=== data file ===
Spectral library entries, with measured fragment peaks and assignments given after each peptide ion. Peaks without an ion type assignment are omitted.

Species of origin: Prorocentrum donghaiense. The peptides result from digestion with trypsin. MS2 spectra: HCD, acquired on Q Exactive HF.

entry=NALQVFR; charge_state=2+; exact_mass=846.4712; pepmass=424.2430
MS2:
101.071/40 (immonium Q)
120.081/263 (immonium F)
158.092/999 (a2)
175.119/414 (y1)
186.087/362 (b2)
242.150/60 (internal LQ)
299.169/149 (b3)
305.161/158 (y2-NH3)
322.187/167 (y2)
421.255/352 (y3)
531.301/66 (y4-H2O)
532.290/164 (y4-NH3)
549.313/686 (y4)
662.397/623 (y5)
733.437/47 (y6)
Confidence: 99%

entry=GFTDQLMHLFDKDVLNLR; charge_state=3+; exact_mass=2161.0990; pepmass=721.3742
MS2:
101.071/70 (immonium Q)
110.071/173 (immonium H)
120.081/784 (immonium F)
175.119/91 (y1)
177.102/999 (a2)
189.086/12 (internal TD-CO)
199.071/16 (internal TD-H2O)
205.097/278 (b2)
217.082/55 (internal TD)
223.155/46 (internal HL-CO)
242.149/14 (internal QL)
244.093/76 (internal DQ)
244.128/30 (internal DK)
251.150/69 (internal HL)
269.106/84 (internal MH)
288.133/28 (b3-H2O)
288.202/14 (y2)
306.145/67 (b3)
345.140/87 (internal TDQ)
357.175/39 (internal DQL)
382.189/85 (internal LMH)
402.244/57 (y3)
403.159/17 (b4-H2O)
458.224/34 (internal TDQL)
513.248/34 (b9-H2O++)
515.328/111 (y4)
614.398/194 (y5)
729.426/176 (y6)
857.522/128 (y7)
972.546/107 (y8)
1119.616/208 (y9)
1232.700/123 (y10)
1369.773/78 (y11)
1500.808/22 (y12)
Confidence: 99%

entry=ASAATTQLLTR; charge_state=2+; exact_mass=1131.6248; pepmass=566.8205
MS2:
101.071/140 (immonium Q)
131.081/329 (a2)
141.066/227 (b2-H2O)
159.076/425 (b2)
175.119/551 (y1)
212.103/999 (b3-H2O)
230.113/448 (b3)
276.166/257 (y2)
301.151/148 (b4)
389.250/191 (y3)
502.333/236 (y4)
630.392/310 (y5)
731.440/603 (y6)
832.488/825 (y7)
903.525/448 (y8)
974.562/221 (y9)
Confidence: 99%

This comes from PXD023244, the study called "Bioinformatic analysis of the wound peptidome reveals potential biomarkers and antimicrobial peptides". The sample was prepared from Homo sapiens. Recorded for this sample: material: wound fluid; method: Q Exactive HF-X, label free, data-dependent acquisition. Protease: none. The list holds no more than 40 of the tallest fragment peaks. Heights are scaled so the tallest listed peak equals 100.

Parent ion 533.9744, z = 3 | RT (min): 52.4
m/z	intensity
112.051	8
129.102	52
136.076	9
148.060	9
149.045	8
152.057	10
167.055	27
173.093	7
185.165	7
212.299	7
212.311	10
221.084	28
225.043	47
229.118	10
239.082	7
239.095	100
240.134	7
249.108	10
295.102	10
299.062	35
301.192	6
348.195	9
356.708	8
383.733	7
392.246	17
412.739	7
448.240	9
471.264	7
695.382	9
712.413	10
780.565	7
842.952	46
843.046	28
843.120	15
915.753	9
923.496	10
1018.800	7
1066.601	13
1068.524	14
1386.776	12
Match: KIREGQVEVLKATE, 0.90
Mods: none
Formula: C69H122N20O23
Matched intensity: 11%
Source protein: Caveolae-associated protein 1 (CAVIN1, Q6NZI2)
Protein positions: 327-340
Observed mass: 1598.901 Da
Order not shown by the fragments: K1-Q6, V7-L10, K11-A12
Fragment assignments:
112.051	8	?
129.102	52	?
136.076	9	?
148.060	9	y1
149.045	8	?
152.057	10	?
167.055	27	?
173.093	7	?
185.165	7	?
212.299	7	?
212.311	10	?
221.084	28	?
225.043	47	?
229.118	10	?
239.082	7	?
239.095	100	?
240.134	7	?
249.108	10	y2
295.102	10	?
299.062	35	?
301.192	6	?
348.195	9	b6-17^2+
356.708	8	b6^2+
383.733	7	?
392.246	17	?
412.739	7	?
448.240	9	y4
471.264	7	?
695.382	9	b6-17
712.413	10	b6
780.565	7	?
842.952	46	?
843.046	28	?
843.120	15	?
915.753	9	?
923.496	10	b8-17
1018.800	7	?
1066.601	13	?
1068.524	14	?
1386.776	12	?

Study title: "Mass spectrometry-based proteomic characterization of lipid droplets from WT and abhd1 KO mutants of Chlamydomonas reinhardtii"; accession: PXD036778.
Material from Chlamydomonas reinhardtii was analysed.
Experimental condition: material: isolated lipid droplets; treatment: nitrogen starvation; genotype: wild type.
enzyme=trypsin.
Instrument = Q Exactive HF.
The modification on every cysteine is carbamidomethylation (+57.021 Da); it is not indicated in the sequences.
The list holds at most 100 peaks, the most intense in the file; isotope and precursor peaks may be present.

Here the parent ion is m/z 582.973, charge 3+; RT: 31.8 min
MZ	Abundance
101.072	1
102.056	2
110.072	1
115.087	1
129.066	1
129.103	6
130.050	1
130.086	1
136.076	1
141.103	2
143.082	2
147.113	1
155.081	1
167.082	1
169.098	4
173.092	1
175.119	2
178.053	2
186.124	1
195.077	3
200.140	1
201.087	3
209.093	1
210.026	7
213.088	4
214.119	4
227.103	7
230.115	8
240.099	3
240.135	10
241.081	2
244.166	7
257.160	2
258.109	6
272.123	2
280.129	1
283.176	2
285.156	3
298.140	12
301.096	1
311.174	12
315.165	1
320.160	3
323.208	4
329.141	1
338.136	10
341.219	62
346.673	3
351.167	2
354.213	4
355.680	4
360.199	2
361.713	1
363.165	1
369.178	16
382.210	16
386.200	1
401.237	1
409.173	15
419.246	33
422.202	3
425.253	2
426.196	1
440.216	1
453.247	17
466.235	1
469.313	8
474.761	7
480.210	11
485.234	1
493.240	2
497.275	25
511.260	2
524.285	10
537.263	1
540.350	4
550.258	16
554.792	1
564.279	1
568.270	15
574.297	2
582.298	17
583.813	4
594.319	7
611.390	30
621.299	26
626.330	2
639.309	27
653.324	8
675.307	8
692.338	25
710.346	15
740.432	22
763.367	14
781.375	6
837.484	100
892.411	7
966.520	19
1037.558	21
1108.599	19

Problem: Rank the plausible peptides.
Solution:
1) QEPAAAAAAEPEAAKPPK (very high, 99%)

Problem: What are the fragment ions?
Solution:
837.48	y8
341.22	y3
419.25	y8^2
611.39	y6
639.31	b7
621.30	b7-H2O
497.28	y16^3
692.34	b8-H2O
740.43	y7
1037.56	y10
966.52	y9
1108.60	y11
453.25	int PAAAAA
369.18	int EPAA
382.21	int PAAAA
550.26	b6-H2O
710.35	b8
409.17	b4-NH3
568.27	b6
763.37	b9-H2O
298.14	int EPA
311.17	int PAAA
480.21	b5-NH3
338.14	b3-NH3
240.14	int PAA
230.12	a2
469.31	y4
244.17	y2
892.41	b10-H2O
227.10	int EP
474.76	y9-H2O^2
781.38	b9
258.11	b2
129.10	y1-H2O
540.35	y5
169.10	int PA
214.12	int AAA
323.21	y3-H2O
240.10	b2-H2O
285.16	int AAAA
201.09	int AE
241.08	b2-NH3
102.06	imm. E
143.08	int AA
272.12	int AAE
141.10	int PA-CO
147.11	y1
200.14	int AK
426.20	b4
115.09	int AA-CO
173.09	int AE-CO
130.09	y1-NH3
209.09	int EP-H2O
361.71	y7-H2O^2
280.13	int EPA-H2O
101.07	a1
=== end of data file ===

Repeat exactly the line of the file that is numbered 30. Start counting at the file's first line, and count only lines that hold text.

205.097/278 (b2)